Photo Caption: River markets from Thailand to Cambodia are a common feature of life in South East Asia. (Photo Credit) Harvey Enrile on Unsplash
Anti-Communist Film Snubbed At Oscars
By Joseph Hammond
Another political controversy is swirling around the Oscars, which has been engulfed by charges of racism and sexism. This one involves the snub of Angelina Jolie’s stark portrayal of the Khmer Rouge’s brutal genocide in Cambodia, “First They Killed My Father.” Hollywood insiders say the film’s strongly anti-communist storyline may have been unpopular with Academy Award voters.
Instead, the academy nominated “A Fantastic Woman” (Chile), “The Insult” (Lebanon), “Loveless” (Russia), “On Body and Soul” (Hungary) and “The Square” (Sweden).
“First They Killed My Father,” produced and directed by Jolie, is based on the memoir of Loung Ung who as a young girl experienced the depravity of the communist regime first hand. Ung described the reign of terror that occurred after Pol Pot and the communist Khmer Rouge swept to power in 1975 during the regional chaos the followed the end of the Vietnam War. Forcibly relocated to the countryside Ung’s family is slowly broken through a mixture of murder and propaganda in keeping with the Maoist vision of the Khmer Rouge who are attempting to create a communist paradise. The film was shot on location with some survivors of the event that are portrayed in the film. Due to its usage of the Khmer-language and other factors the Cambodian government made the film its official consideration for an Oscar.
The film was critically well-received — earning an 88% critical approval score on the aggregate review site RottenTomatoes.com. Perhaps signalling the Academy’s uneasiness with the material, many reviewers downplayed the film’s politics.
A story on the film’s resonance with Cambodian-Americans published by the Voice of America, an organization created to broadcast an American anti-communist message around the globe, did not mention the Khmer Rouge’s communist ideology. The Los Angeles Times review of the film doesn’t mention communism as all describing the Khmer Rouge merely as “Ideological zealots”. However, the same review does mention – down to the hundred thousandths, the exact tonnage of bombs dropped on the country by the United States during the struggle against communism in Southeast Asia. That bombing is central to the film only its absence – the Khmer Rouge claimed that Cambodia’s capitol city is about to be bombed by the U.S. to get the people to evacuate the capitol and move to the country-side for communist re-education and to begin the genocide.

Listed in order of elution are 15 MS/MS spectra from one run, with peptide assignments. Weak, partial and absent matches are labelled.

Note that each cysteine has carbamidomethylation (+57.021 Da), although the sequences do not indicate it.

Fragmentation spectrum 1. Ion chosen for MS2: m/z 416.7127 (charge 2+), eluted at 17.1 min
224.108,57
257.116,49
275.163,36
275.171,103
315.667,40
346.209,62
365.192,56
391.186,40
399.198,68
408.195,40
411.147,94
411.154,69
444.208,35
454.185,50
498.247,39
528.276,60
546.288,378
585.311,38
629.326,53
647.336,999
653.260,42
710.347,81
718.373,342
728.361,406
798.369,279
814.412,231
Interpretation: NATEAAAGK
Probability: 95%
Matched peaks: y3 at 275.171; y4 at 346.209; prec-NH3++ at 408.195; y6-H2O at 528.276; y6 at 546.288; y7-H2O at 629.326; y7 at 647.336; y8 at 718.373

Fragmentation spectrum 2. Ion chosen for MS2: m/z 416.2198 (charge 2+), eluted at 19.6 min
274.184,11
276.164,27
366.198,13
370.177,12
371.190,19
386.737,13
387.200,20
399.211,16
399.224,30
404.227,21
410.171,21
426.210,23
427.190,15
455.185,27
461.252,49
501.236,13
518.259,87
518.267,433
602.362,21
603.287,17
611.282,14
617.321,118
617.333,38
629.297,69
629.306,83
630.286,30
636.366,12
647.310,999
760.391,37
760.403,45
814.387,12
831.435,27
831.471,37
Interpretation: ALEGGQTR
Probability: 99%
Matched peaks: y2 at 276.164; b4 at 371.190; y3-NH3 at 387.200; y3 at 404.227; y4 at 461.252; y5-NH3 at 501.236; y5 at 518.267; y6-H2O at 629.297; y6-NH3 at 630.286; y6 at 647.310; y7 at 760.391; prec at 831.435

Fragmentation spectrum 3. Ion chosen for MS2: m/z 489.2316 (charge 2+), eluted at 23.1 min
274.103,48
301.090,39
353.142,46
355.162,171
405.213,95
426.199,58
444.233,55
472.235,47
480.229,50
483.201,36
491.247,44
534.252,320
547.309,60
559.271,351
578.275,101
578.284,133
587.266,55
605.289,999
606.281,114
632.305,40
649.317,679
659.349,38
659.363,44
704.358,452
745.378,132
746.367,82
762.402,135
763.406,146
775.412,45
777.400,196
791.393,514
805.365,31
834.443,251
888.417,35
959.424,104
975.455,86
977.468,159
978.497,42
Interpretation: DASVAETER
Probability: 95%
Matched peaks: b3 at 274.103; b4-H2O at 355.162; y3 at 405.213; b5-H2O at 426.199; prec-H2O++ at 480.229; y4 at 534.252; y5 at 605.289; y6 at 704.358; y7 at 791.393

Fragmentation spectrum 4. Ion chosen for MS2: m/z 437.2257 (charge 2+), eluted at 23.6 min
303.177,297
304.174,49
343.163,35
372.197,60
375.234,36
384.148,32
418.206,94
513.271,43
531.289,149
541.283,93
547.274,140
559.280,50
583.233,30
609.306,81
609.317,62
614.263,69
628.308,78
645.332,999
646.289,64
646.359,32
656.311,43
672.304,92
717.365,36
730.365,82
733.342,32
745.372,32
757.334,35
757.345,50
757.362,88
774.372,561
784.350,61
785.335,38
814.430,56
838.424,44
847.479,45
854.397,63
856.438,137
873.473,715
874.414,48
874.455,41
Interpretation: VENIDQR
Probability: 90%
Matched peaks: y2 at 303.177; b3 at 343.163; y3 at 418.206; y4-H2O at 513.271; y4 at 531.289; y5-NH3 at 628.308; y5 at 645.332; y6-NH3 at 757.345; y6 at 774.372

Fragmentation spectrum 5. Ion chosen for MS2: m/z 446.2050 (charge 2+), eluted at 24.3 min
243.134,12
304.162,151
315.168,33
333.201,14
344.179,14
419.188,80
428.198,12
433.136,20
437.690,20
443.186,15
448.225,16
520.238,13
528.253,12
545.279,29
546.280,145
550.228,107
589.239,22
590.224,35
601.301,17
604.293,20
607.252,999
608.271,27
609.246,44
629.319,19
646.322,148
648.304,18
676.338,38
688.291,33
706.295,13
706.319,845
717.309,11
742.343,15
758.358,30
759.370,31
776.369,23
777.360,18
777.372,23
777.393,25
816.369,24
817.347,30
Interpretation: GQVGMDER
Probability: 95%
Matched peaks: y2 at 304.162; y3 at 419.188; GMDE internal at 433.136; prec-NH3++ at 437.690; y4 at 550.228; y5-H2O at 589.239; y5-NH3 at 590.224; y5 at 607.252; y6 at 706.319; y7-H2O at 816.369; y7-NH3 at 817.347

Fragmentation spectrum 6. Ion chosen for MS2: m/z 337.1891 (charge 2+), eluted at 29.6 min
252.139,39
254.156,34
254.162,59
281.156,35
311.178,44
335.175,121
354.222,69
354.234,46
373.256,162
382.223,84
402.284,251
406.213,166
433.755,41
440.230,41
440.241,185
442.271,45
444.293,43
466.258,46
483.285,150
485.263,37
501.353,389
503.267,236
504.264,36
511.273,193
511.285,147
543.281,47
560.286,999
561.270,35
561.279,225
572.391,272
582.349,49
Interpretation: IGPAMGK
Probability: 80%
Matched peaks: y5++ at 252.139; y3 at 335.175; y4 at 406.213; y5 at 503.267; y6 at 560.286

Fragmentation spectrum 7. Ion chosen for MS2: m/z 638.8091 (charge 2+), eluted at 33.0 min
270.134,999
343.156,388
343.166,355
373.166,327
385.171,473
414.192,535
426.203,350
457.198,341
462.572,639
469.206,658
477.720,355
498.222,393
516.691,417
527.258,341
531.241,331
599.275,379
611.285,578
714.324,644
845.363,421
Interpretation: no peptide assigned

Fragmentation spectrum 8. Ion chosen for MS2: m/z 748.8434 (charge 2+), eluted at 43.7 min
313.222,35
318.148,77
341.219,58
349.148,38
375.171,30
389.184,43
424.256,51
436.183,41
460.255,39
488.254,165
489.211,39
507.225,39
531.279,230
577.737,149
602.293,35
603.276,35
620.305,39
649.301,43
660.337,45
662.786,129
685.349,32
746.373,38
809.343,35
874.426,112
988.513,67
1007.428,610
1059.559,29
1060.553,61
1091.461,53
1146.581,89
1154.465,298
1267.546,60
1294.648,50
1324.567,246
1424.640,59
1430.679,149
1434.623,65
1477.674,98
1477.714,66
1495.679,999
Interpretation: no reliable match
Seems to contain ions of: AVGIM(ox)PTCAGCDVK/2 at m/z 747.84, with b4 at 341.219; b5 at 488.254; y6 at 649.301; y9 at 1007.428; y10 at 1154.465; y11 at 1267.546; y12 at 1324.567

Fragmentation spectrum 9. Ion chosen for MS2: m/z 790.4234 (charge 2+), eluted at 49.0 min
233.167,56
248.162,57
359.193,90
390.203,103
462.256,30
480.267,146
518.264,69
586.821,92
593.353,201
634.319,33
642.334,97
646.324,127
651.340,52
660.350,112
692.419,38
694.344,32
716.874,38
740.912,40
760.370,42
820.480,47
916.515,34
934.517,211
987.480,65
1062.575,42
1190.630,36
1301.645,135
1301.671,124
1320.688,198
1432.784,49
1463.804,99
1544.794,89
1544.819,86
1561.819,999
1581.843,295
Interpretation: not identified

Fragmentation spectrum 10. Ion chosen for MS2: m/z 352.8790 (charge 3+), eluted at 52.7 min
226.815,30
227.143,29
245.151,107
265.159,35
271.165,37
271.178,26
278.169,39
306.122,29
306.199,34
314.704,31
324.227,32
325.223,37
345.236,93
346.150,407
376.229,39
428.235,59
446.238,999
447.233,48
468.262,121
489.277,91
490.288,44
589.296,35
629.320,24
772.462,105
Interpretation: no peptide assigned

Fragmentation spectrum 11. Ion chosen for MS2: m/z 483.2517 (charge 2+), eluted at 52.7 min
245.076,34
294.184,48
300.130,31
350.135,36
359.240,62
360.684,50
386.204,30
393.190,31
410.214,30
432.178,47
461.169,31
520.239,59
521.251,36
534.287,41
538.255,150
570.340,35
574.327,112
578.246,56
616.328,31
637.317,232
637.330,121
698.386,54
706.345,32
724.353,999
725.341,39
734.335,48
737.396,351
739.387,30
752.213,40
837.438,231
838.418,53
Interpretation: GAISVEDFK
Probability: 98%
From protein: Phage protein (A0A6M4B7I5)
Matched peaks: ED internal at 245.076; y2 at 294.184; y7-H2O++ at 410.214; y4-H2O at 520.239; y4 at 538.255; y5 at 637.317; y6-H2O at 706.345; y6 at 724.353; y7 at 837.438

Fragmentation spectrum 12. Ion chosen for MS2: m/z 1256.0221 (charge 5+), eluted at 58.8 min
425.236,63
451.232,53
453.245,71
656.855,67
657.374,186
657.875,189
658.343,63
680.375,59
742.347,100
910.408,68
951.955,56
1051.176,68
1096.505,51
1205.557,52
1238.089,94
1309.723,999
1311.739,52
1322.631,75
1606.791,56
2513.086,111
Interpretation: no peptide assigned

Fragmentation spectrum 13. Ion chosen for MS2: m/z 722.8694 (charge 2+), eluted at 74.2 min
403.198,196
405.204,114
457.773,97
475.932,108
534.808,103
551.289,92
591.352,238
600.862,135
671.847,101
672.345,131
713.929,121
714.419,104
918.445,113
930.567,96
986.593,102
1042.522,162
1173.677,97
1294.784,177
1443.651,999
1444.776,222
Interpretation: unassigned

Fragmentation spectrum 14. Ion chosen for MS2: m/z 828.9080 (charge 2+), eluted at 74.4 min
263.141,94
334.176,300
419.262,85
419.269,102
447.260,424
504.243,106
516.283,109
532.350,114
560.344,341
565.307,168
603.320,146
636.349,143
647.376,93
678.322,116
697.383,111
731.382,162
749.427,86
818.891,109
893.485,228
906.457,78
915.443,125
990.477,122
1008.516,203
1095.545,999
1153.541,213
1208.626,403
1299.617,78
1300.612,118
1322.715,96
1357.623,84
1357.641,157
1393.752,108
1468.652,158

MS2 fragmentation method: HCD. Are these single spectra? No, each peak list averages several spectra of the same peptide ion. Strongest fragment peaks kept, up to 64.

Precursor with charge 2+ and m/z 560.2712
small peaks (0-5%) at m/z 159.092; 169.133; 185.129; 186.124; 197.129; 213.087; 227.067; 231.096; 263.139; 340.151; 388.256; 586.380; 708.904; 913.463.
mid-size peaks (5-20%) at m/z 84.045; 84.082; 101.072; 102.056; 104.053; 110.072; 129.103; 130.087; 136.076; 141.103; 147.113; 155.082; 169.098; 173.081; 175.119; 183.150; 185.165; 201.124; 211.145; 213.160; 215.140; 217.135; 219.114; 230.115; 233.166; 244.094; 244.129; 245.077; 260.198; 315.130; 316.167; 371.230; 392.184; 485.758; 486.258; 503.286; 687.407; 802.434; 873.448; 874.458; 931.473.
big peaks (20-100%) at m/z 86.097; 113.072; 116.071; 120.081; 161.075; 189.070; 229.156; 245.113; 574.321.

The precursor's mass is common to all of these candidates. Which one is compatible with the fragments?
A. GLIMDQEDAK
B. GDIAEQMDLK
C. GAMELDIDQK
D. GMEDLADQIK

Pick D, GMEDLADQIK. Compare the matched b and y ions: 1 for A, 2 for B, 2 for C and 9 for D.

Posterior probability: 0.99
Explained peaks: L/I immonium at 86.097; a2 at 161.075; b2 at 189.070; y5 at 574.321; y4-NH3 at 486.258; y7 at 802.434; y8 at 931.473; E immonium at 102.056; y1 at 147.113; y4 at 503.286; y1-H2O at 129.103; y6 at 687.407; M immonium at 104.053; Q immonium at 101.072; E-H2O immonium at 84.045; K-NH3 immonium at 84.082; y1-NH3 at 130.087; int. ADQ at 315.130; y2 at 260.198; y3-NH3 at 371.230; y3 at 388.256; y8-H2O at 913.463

Until its fall in 1979, the Khmer Rouge and Pol Pot oversaw the deaths of roughly 2 million of their citizens, including much of the intelligentsia, Buddhist monks as well as Muslim and Christian. Members of the ethnically Vietnamese were also a particular target.
“ I am disappointed the film was not nominated [for an Oscar] “ says Vincent Lee, a Cambodian author and Khmer Rouge genocide survivor, “I understand why it was not nominated…it is a very hard story to make into a film.”
Just days before the Khmer Rouge seized the capitol of Phnom Penh in 1965, Lee’s father missed an opportunity to flee the country with his family aboard a U.S. Marine helicopter. Instead, he endured four years of starvation and de-humanizing treatment at the hand of the Cambodian communists. Vincent himself escaped the Cambodian holocaust by crossing through the sort of landmine filled jungles depicted in the film — with his 64-year old grandmother. Last year he published the memoir of his experience, Father Missed His Plane.
If any Lee feels the film didn’t go far enough in portraying a regime that sent thousands of “enemies of the state” to be beaten to death – in order to save ammunition.
“For those of us who lived through, survived or knew about the Khmer Rouge period, the film didn’t have enough of an impact, not enough detail…when I sat down to watch it I prepared a box of tissues just in case but — nothing happened.
The film is the first major international production to look directly at the Khmer Rouge genocide since Roland Joffé’s Oscar-winning 1984 epic “The Killing Fields.”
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